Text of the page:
Focus on Faith: Prescription: Some 'Basil' might help

Focus on Faith: Prescription: Some 'Basil' might help

August 31, 2004
Written by Staff Reports
Sara Sanderson

Cancer patient discovers she too knows something about healing

There I was, in the little cubicle, waiting for the doctor. I had hoped there would be time for my questions.

The door opened. My surgeon entered, scanning the updated notes in my file. Looking up, she made eye contact at last.

"Wow, you look great!" she smiled. "Whatever you're doing, keep it up!"

I grinned back. "Qi Gong and a lot of prayer," I replied.

My surgery a week ago, for breast cancer, was her domain. The healing—the seeking of wholeness that may or may not include curing—was mine. I wanted to share my ideas with her, but I only got that brief mention in before we moved on to clinical details.

Raised to be a very good girl, I was taught to obey authority. And that spills over into healthcare decisions, to do what the doctor says. Pills and procedures were what would cure me, I once believed, and prayer was separate. You didn't discuss prayer with the doctor.

But it was when I began searching the internet for information on cancer, that I first met St. Basil the Great (329-379). Having established what was probably the first hospital, this monk was once asked if it was not impertinent to use medicinal herbs along with prayer to ease the burdens that afflict us. Basil replied that both were a gift of divine providence.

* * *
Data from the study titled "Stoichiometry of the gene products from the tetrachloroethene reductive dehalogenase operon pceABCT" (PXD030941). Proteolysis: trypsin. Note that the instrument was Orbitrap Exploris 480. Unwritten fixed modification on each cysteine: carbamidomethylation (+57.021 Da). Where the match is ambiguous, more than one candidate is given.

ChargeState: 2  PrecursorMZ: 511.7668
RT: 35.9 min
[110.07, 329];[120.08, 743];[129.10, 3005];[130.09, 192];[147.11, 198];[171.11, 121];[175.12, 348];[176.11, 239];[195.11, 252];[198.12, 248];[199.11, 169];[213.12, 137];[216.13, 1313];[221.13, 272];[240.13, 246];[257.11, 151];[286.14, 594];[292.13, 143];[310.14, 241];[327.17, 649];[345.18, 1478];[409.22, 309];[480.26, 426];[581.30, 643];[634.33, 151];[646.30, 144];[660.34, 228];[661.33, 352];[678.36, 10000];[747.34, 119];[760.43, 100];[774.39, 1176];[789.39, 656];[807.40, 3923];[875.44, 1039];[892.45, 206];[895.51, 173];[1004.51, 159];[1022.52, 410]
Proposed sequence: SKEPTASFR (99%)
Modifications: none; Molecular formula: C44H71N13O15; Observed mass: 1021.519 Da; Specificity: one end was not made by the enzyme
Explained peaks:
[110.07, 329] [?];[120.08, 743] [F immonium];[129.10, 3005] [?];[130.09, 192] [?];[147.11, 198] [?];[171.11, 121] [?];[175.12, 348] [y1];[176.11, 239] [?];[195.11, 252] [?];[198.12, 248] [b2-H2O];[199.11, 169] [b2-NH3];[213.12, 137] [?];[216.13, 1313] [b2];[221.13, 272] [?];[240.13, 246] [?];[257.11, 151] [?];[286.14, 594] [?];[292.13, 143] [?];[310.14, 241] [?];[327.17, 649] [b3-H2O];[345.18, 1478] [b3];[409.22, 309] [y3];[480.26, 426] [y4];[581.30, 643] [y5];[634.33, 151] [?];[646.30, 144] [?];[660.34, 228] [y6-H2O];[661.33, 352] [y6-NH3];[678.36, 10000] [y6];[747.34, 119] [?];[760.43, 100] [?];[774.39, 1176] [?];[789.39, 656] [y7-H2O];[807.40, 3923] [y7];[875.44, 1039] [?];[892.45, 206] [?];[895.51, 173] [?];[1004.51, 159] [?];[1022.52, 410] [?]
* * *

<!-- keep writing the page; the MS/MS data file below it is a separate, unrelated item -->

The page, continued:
As I read, I couldn't stop the giggles that arose within me. So 2,000 years ago, prayer worked, but we might also get good results with those herbs and potions. Somehow, I mused, we seem to have dropped the prayer part. I wanted it back.

My journey through cancer isn't the story. Yes, that was when I asked for the cocoon of caring love by requesting prayer from cloistered nuns, from a San Francisco Jewish Healing Center, from my own congregation.

But it wasn't until three years later that I heard of the work being done by Christina M. Puchalski, M.D., and the George Washington Institute for Spirituality and Health. Puchalski sees spirituality as "that which allows a person to experience transcendent meaning" and gives a person "purpose in life."

If only four years ago as I faced my cancer decisions, I had had a copy of the tiny card her institute gives to medical students and all healthcare providers. Its "Faith, Influence, Community, and Action" spiritual assessment tool sets the stage for patients and caregivers to learn how to discuss spirituality as part of the healing process.

As for me, I grow fresh basil in my garden, snip a few leaves for my pasta and talk to Basil. I begin every day with Qi Gong exercises, find prayer answers while watching a thunderstorm, or touch healing in a midnight moment graced by the presence of a friend.

Yes, I intend to tell my next healthcare provider I need all of this.

Doctor, I will listen to your proposed procedures. Will you listen to mine?

Sara Sanderson, a member of St. Luke's UCC in Speedway, Ind., is the community essayist for The Speedway Town Press.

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